Negro Leagues sew up some new fans

John Steadman

March 01, 1993|By John Steadman

Teams from the Negro Baseball Leagues -- their names anyhow -- are going to be reincarnated. It's a move to help some Little League players in Baltimore become aware of the history that preceded their present interest in the game. They'll be able to identify because they'll actually be wearing uniforms with names from the past.

Youngsters on at least five teams will be playing in uniforms that are replicas of Negro clubs no longer in existence. Among those expected to be represented are the Baltimore Elite Giants, Homestead Grays, Newark Eagles, Kansas City Monarchs and Birmingham Black Barons.

The idea is the suggestion of Dr. Robert Hieronimus and his wife, Zohara, both of whom have a profound interest in the Negro Leagues, which flourished before the major leagues were integrated by Jackie Robinson, Larry Doby, Don Newcombe, Monte Irvin, Roy Campanella and accompanying pioneers.

Once Robinson and Doby made their entrance and a procession of their contemporaries followed, it was only a matter of time until the Negro Leagues went out of business. It was progress for the black athletes to be able to play in the majors, but, at the same time, the leagues they had once been a part of collapsed because the color barriers were lifted.

Dr. Hieronimus refuses to take credit for trying to give black youngsters of today a vivid link with their baseball heritage. But without his interest, there's serious doubt if the proposal would be on its way to reality.

"What we want to do is give the youngsters a chance to learn about their forefathers and the contributions they made to baseball," he said. "America is in the process of rediscovering some of the heroes from the old Negro Leagues. We believe by outfitting five or six teams with names across their uniforms that read Elite Giants, Monarchs, Eagles and others it will give the children a strong awareness of how it used to be."

Most Little League teams, black and white, carry the names of the major-league clubs, be they Orioles, Royals, A's, etc., so it will be more than a bit nostalgic to see teams that have been defunct since the Negro Leagues disbanded -- even if they are limited to playing at the entry level of amateur baseball.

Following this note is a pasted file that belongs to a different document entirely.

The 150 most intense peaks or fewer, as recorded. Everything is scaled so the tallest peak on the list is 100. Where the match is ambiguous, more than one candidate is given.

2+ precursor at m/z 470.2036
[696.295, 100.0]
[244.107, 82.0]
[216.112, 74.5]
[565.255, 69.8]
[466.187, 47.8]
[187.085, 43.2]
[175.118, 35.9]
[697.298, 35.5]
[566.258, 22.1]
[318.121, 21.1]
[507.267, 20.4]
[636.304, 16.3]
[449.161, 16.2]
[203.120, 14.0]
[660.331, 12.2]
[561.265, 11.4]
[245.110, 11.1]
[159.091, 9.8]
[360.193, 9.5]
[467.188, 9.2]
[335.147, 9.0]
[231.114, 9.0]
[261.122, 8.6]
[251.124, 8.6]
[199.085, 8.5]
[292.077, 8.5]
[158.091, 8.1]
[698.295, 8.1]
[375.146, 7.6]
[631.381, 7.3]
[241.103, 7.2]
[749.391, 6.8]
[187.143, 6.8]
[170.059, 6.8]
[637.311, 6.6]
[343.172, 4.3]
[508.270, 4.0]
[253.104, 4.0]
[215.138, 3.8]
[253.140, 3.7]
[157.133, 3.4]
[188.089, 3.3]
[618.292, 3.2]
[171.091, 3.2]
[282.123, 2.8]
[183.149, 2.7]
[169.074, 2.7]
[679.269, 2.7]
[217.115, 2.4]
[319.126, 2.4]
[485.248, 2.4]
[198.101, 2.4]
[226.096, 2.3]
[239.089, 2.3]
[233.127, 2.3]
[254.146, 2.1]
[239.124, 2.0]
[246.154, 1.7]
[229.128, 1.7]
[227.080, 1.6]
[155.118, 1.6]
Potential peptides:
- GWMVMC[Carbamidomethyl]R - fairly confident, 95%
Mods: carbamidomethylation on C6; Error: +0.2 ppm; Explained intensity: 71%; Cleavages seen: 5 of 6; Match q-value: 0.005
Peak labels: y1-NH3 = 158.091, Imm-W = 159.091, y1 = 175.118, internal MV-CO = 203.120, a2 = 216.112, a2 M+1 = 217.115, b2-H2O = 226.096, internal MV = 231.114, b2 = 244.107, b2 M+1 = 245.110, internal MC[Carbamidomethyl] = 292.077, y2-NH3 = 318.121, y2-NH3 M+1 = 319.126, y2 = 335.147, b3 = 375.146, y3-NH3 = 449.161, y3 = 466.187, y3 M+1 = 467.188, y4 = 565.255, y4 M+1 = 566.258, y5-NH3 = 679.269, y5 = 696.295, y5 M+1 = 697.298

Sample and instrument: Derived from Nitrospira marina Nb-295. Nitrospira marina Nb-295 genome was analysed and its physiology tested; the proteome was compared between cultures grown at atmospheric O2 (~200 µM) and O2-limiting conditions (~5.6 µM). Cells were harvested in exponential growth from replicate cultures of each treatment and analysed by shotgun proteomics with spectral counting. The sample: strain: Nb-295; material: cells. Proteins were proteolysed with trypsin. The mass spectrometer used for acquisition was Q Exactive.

A minimum grant of $10,000, with the chance it will go to $15,000, has been approved by the children of the Harvey and Lynn Meyerhoff Foundation. It is to be awarded by the Associated Jewish Community Federation of Baltimore in conjunction with Associated Black Charities.

The Hieronimus group is forming a committee comprising Mayor Kurt Schmoke, Calvin Hill, Sam Lacy, Tom Keyser, Stan "The Fan" Charles and Marty Bass to ensure the success of the project. The Meyerhoff Foundation is generally identified with cultural pursuits, but believes the chance to assist a Little League is within its province of fostering goodwill and increasing public interest in what is transpiring.

"We have heard of several attempts to do this around the country," Dr. Hieronimus said, "but it never came to realization. In fact, Little League teams everywhere are having more of a struggle because business interests have cut back on their contributions. Bret Savage, who has a Little League that is sponsored by the Turner's Station Recreation Council, said he was involved in starting something similar to what we outlined."

Darrell Corbett of the Mount Royal Parent Athletic Club, Michael Cutchember of the Dewees Athletic Association and Cecilia Howell of the Bocek Recreation Center have expressed their interest in participating. "It sounds like a wonderful idea," Corbett said. "I never heard of this being done anywhere. The kids of today will certainly shine a light on the old Negro Leagues."

Corbett says expenses keep going up, citing a $50 fee to register with the Department of Recreation, $15 per game for umpires and points out a dozen Little League baseballs cost $40. Hieronimus says it's going to be important to monitor the financial aspects because he realizes an obligation to the Meyerhoff Foundation to see its monies are properly allocated.

So in Baltimore, some inner-city Little League players will be representing teams they never heard about and can't locate in any newspaper standing.

Elite Giants, Grays, Eagles, Monarchs and Black Barons will soon be back with us, as perceived through the throwing and hitting of children too young to be aware of the progress baseball has made.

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